That's a good list alonso, but I'd like to think that architecture plays a bigger role. As well as 'an epic building', I think the general streetscape has to have enough architecture to engage the aesthetic senses. I don't want to think that you can have a great street without there being interesting architecture in the mix.
I think organic growth plays a part. A planned street, no matter how magnificent, seldom has that 'great street' quality that a street forged over time, and by many different hands, has. This ties into the whole 'urban layers' terminology, as well as the randomness of your last point.
Leaving the Quays out of it on definition grounds, I wouldn't put the others on the same level, I like them all, but they don't have that depth that I feel when I'm on Thomas Street. Dame Street should have, but it feels like a couch that's been re-upholstered too many times.
OK a misunderstanding here, I was using the term to convey the physical attributes of the streetscape, gritty, not pretty, rather than any deep assessment of the social context.
I don't want to hijack the thread with more discussion on Thomas Street, but I really believe that there is something special here and, with DCC attitudes the way they are, it's in some peril.
I take reddy's point about the harsh realities of living in the middle of deprivation. I lived just off Gardiner Street for four years and I will never forget the first day we moved to a flat in Sandymount, It was pokey and dark, unlike the vast dilapidated Georgian house we had the run of before, but that didn't matter, we just went out and walked the streets till the early hours free from all the tension and the worry about being broken into if we were spotted out on the street. I'm not under any illusions in that department.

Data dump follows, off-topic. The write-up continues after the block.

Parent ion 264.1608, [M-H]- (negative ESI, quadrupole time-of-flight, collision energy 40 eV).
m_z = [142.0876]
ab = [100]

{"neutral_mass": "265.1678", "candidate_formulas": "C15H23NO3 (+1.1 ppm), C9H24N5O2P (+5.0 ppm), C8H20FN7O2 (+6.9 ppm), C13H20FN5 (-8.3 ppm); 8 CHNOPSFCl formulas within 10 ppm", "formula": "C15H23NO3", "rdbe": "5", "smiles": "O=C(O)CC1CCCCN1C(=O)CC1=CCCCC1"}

That doesn't mean I'm going soft on Sandymount Strand.
alonso wrote:. . . . thought of it on the bike the next day but by the time i'd returned to home . . . .
gunter wrote:'Dublin City Council to slash capital budget'
from Olivia Kelly in today's Irish Times.
To cut back on expenditure, there's a list of 'regeneration and development projects which will be deferred'
The list of cancelled (sorry, deferred) projects has 19 entries, guess how many of these 'deferred' projects are in Dublin 8?
That's right, ten of them!
The Kilmainham/Inchicore urban space project,
The Rialto project,
The Lutyens Gateway to the Memorial Gardens,
The Inchicore environmental improvements,
Cork Street regeneration,
The footbridge over the Liffey at Chapelizod,
Thomas Street environmental improvements,
Paving at Ship Street,
School Street car park.
We'll be told now that putting these projects on the list in the first place shows Dublin City Council's commitment to the area.
alonso wrote:gunter, you were right about a lot more than I gave you credit for at the time . . . . . I'm glad I was able to find this thread and get to make this clarification.